The Films of the Eighties: A Social History
SIU Press, 1995 - 335 pages
In this remarkable sequel to his Films of the Seventies: A Social History, William J. Palmer examines more than three hundred films as texts that represent, revise, parody, comment upon, and generate discussion about major events, issues, and social trends of the eighties.
Palmer defines the dialectic between film art and social history, taking as his theoretical model the "holograph of history" that originated from the New Historicist theories of Hayden White and Dominick LaCapra. Combining the interests and methodologies of social history and film criticism, Palmer contends that film is a socially conscious interpreter and commentator upon the issues of contemporary social history. In the eighties, such issues included the war in Vietnam, the preservation of the American farm, terrorism, nuclear holocaust, changes in Soviet-American relations, neoconservative feminism, and yuppies.
Among the films Palmer examines are Platoon, The Killing Fields, The River, Out of Africa, Little Drummer Girl, Kiss of the Spiderwoman, Silkwood, The Day After, Red Dawn, Moscow on the Hudson, Troop Beverly Hills, and Fatal Attraction. Utilizing the principles of New Historicism, Palmer demonstrates that film can analyze and critique history as well as present it.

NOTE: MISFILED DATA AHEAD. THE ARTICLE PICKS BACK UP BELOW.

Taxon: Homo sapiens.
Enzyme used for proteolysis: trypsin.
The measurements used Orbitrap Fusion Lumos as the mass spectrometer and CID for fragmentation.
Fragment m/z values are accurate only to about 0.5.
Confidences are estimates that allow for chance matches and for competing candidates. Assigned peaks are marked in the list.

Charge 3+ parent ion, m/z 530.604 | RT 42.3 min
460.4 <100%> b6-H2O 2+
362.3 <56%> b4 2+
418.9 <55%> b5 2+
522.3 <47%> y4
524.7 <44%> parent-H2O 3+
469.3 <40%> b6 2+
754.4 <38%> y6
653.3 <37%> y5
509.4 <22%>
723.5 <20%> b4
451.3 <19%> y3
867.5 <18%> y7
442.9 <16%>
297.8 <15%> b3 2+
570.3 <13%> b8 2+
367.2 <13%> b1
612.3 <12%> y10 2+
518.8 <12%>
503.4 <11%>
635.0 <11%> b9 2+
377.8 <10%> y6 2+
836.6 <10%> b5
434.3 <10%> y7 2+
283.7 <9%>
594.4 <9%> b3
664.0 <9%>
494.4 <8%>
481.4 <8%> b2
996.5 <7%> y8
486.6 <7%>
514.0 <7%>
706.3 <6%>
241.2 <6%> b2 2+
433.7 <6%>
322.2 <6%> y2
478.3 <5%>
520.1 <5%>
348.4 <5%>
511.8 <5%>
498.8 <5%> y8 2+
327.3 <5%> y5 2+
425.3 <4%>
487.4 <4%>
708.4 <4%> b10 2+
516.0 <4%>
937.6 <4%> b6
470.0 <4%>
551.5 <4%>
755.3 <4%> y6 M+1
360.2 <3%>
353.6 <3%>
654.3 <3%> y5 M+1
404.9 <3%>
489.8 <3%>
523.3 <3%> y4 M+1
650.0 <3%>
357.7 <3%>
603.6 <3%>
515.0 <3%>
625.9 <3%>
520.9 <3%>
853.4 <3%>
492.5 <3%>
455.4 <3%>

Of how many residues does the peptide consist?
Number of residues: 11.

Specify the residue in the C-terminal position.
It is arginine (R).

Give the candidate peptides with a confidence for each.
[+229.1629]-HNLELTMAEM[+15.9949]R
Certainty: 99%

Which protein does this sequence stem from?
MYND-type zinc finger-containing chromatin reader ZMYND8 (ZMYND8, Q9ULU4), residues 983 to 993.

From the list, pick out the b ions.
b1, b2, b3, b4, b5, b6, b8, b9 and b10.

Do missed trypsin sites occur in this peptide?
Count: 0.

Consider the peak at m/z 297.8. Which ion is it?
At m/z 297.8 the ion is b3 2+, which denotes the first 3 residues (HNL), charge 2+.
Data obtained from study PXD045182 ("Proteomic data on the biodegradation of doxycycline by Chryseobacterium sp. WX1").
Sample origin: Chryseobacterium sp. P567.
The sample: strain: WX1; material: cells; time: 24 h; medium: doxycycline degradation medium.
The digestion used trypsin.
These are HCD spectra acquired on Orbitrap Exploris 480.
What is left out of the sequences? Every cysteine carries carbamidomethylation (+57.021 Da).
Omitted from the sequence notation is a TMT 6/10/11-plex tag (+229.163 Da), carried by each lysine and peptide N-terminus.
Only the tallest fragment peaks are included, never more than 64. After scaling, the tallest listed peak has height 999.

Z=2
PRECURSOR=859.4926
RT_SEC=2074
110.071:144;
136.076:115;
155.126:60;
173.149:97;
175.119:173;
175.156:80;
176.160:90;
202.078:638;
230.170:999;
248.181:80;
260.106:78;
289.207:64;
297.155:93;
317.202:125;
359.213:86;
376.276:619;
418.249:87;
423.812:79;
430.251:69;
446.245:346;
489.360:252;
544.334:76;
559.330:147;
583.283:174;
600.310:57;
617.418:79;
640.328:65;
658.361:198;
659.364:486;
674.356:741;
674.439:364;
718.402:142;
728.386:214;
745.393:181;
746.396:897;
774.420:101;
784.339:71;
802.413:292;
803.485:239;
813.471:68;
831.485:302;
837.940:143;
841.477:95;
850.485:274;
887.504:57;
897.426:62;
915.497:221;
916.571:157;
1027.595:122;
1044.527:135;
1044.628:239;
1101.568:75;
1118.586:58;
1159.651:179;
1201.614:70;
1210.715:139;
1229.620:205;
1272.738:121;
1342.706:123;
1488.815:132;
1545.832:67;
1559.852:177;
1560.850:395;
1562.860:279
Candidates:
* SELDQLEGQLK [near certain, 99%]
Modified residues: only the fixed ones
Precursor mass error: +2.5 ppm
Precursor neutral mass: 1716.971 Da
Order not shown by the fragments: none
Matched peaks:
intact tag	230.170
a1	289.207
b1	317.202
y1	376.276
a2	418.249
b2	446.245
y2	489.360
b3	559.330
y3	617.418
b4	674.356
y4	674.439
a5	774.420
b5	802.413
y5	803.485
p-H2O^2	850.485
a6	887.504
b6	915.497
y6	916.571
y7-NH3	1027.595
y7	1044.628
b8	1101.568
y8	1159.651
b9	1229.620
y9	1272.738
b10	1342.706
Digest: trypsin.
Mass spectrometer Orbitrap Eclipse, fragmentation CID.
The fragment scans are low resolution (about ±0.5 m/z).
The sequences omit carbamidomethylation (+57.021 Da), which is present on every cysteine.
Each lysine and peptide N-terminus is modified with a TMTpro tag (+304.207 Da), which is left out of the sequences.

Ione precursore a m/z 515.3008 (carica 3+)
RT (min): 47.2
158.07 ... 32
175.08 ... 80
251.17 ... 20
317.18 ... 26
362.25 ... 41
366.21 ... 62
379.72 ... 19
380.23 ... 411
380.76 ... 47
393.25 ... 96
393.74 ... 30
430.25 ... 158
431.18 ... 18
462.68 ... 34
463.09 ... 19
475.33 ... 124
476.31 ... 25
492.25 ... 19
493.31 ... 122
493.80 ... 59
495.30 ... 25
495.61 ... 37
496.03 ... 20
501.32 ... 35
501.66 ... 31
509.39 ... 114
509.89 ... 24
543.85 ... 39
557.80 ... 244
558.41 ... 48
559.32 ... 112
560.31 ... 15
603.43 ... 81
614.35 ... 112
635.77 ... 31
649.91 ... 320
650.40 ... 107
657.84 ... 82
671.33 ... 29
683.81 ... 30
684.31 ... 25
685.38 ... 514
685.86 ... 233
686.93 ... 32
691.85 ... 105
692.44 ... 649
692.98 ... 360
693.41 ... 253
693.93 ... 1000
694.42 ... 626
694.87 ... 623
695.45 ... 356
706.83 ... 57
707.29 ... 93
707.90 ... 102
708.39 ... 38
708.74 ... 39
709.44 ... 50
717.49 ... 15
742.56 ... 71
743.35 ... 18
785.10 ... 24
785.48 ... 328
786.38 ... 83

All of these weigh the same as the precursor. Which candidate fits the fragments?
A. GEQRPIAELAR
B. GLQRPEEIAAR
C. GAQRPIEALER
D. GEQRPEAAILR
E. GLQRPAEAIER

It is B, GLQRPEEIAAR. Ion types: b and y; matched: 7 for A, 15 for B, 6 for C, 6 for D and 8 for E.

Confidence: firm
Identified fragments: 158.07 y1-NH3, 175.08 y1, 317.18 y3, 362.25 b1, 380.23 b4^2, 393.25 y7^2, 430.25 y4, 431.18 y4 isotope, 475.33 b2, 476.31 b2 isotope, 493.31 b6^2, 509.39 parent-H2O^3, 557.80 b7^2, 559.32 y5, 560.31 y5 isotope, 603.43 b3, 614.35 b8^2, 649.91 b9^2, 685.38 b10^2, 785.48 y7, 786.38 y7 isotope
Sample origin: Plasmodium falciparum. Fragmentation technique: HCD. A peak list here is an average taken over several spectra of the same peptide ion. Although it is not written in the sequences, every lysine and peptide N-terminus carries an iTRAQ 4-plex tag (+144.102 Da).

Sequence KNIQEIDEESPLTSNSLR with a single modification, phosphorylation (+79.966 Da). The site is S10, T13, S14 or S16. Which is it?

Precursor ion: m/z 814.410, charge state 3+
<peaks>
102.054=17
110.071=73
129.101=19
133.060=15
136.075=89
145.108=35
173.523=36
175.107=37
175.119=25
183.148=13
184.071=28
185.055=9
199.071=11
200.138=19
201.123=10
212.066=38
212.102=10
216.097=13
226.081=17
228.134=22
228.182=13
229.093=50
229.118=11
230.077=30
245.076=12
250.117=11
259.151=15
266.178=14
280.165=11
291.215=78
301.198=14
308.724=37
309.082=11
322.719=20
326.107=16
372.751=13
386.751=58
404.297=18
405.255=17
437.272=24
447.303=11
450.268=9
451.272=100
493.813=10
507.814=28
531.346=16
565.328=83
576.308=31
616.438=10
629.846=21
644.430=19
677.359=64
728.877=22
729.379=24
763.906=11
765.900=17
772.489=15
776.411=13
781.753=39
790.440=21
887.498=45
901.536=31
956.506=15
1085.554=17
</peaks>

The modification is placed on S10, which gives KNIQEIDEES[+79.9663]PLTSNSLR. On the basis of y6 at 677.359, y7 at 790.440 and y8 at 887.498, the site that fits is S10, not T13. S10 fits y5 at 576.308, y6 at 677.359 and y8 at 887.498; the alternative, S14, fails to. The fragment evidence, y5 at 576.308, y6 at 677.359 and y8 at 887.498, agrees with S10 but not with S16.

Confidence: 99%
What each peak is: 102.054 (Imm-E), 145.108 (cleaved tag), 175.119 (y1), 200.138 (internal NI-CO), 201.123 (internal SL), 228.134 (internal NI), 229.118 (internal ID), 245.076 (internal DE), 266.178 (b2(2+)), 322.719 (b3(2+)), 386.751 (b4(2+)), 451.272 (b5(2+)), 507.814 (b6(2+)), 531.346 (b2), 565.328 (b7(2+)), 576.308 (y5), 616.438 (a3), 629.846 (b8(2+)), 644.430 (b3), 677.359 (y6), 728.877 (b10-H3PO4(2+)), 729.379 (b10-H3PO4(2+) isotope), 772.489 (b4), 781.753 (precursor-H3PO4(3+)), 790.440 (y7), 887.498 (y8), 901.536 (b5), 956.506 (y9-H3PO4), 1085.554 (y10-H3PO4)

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... tried to resolve them ( such was the case with Vietnam and detente ) or were resurrected from previous decades out of a state of dormancy by the pressure of eighties events ( as was the case with the nuclear threat ) . The second ...
... trying to read the faces of the Vietnamese , and that was like trying to read the wind . We knew that the uses of most information were flexible , different pieces of ground told different stories to different people . " 4 Of all the ...
... - sensitive , multidimensional image of its subject . As White notes , historicism ought to amend its goal of trying to organize the events of modern life into a single coherent narrative pursuant 2 The Films of the Eighties.
... . Like the microcosmic community in The Posiedon Adventure ( 1972 ) , the American people in the seventies were trying to make their way out of a national situation that had suddenly turned upside down . Like The Holograph of History □ 13.
... trying to put out fires that their leaders had started . The seventies was characterized by America's struggle to escape and survive Vietnam exacerbated by the international embarrassment of Watergate . Thus the sociohistorical climate ...